We sell behavioral tests – some of the best in the world. We have a team of Ph.D. I/O psychologists who design tests that are shown, over and over again, to predict performance and improve an organization’s ability to achieve its goals. We evaluate C-suite candidates, managers, and front line staff for some of the best companies in the world. Right about now, some of my consulting team is not happy with the title of this blog – but for my sake, I hope they read on!
I had a call last week from a hospital that said, “Our turnover is high. We started using a behavioral assessment to evaluate candidates and we like it. It gives us some great information, but we haven’t reduced turnover.”
You’d think my response would be, “Well, your problem is that you’re not using a Select International assessment!” Nope. Here’s what I told them:
The test you are using might be a good, solid, psychometric assessment, but the problem is that plugging in even the best assessment does nothing if we don’t understand the problem, the goal and implement a “selection system” (not a “test”) – that addresses the problem comprehensively.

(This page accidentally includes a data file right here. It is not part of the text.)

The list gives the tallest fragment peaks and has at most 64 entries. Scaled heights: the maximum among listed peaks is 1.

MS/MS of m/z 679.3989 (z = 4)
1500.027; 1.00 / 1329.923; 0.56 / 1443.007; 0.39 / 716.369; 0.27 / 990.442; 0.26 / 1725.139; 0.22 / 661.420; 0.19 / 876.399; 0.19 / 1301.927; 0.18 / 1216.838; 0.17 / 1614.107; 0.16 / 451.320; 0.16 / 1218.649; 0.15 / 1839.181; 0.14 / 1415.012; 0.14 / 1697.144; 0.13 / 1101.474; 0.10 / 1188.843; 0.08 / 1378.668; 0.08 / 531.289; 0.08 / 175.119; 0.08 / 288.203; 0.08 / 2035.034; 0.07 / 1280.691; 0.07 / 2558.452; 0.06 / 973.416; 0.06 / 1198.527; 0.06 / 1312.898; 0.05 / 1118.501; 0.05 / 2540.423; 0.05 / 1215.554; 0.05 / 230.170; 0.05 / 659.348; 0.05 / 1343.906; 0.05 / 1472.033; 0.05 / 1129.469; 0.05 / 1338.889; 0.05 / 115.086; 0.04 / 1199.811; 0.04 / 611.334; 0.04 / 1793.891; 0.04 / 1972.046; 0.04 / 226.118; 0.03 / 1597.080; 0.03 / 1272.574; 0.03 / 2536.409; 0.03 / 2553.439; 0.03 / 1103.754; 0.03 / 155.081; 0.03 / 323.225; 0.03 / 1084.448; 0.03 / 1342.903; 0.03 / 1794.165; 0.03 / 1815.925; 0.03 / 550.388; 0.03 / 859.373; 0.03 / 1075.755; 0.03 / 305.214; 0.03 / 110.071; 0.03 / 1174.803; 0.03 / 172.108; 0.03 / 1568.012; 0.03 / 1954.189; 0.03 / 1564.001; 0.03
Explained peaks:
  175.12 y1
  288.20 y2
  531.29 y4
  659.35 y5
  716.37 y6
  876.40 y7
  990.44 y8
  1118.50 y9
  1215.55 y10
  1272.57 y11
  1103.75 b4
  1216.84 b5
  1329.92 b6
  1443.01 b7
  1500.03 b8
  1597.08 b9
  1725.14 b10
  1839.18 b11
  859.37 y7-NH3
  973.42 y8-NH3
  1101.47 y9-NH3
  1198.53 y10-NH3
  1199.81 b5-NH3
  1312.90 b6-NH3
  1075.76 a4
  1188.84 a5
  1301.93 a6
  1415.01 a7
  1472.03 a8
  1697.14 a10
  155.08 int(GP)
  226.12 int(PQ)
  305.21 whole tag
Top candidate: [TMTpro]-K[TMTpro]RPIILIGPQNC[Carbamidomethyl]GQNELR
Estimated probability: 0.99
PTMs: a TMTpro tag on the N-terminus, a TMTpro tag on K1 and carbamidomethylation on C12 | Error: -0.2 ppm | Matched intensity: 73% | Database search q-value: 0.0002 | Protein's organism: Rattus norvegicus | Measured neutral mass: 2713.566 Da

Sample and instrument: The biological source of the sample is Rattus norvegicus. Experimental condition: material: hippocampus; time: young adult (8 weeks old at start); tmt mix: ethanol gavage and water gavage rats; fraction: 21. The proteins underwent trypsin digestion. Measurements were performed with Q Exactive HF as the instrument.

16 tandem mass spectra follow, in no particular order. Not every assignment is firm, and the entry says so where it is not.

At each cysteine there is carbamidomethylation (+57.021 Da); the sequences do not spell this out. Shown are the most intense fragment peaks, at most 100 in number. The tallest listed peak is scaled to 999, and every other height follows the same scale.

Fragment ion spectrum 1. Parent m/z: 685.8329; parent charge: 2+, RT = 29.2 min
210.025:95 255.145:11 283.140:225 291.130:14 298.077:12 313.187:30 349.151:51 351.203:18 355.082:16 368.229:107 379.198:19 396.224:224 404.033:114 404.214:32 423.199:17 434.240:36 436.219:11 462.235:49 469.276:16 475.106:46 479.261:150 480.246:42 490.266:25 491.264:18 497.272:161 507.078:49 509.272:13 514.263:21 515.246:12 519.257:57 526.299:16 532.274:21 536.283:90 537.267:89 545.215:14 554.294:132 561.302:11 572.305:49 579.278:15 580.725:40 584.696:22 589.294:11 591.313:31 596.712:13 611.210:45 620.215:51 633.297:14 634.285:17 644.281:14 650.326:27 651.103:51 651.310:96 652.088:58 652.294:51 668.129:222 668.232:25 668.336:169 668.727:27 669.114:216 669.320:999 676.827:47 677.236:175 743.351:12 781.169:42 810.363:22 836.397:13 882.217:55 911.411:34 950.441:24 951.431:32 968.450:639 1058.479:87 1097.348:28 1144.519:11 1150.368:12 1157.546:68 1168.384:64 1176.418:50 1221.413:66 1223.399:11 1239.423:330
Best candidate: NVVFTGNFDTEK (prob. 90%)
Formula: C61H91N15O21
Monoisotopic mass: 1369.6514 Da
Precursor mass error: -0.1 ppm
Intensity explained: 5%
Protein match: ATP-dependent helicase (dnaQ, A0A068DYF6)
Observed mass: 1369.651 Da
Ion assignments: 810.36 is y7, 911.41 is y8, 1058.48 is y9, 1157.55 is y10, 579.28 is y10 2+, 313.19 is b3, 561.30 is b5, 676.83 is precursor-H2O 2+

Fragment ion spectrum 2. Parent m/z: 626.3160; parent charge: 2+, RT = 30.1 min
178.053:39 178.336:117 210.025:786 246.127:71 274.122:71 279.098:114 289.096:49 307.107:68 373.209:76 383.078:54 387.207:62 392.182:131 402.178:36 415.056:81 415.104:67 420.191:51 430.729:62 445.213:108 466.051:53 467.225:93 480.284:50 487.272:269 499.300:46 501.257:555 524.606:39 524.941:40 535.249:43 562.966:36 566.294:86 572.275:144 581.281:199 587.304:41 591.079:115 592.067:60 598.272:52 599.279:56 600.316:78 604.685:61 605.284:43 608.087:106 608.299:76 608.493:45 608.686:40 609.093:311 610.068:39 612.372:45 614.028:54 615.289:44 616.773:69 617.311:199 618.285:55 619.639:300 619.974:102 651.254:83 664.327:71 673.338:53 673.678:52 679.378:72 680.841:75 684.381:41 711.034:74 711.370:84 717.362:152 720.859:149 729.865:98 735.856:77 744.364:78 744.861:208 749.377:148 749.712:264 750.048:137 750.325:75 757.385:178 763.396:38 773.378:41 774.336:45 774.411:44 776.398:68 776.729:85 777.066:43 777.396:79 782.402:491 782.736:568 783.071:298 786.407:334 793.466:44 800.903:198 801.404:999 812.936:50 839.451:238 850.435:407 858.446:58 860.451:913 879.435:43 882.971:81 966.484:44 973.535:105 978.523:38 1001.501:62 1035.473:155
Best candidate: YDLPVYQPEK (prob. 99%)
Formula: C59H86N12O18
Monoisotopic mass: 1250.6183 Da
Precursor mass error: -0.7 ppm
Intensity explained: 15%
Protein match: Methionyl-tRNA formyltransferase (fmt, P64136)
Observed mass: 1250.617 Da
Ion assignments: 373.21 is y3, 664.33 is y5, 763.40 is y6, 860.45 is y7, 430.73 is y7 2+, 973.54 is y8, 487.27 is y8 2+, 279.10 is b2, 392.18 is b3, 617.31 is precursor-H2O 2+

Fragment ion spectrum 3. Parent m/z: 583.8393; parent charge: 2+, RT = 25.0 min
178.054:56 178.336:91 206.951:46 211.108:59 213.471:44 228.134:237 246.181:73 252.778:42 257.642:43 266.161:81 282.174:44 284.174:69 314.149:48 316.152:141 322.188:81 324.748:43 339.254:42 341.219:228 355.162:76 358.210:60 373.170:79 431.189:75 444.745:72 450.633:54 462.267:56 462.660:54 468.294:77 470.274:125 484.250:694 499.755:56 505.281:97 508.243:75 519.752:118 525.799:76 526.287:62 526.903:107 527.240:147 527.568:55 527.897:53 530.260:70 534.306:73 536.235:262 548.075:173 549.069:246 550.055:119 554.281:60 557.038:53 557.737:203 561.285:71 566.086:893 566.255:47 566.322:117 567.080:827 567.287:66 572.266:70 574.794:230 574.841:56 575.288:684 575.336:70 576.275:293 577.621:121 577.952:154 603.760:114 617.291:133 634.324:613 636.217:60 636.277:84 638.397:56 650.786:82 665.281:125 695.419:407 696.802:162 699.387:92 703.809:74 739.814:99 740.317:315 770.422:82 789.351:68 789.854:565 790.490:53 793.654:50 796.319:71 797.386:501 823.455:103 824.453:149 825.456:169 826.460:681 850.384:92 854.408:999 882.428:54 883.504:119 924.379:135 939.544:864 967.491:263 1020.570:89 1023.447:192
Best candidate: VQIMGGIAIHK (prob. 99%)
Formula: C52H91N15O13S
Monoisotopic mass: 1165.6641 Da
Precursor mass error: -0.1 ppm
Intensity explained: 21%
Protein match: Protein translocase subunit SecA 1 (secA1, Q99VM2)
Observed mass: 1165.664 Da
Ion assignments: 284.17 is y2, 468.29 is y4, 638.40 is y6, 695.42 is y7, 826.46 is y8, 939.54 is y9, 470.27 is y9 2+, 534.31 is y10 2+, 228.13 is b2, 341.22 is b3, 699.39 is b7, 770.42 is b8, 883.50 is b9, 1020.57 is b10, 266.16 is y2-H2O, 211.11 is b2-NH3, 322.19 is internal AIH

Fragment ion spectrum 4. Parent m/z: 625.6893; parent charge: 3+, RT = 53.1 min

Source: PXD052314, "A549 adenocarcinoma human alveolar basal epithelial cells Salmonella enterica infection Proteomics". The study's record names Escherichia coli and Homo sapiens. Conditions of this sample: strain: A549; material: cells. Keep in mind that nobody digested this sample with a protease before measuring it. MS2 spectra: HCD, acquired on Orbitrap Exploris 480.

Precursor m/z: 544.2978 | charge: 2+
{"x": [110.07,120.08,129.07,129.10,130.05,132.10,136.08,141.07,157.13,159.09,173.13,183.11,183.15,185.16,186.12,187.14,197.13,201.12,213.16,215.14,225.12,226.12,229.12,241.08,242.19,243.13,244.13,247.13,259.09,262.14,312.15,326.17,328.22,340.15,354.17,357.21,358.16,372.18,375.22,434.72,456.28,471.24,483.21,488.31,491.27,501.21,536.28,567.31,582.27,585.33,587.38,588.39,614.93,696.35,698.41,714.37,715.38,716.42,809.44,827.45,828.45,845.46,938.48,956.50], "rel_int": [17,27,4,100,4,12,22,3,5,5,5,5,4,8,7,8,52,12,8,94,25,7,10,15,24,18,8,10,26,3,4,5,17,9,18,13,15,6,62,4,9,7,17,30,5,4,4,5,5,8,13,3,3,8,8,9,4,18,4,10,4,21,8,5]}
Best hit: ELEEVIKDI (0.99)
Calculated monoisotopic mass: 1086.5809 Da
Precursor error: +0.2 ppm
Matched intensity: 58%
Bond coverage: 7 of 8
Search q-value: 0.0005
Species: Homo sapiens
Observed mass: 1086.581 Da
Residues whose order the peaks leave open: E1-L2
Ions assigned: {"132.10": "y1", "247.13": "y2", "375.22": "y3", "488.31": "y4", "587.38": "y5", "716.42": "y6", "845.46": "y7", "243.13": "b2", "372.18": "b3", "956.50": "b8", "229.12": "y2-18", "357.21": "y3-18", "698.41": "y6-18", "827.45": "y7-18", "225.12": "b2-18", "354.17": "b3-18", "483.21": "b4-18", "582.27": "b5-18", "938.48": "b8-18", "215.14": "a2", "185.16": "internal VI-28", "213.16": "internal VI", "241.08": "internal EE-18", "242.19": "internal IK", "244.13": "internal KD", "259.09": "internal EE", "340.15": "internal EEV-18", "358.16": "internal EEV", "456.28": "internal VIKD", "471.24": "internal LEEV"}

Turnover is complex and even the best selection system can only do so much. You can identify and hire exactly the candidates you need, but if you have pay scale or cultural issues, you’ll lose them. But – selection is a big piece of the puzzle. Here’s what you need to do:
- Understand what’s causing the turnover. This should be part of a broader effort to understand the behavioral competencies and skills that predict success in the position. Remember that the number one reason someone leaves a job is the relationship with the immediate supervisor. What are you doing about how you select that person?
- Think about your interviewing program. Do you have a “program” or do you just interview people? Put in place a strong, well designed, and consistently administered behavioral interview program that is built to compliment the behavioral assessment.
- Pick the right assessment. Obviously, we like ours. But either way, make sure it’s an assessment designed for selection and not a general personality profile. Also, make sure it’s an industry specific assessment. You can’t really use the same tool to evaluate an accountant, a nurse, a nursing assistant, or an engineer.
- Use it correctly. Where exactly in the process should you insert the assessment? Well, it depends on your goals and candidate pool. How will you use the data? The hospital that called me just handed the report to the hiring manager and assumed they’d use the information to make better decisions. Well, that won’t work. Perhaps, if you have a large enough candidate pool, you use the assessment to eliminate those who score particularly poorly from the candidate pool and concentrate on those that the data shows have a better chance of sticking around and performing to your expectations.
Turnover is complex. It’s about culture and it’s definitely about selection. Healthcare hiring managers and healthcare recruiters need to work as a team on a comprehensive approach to find and retain the right people.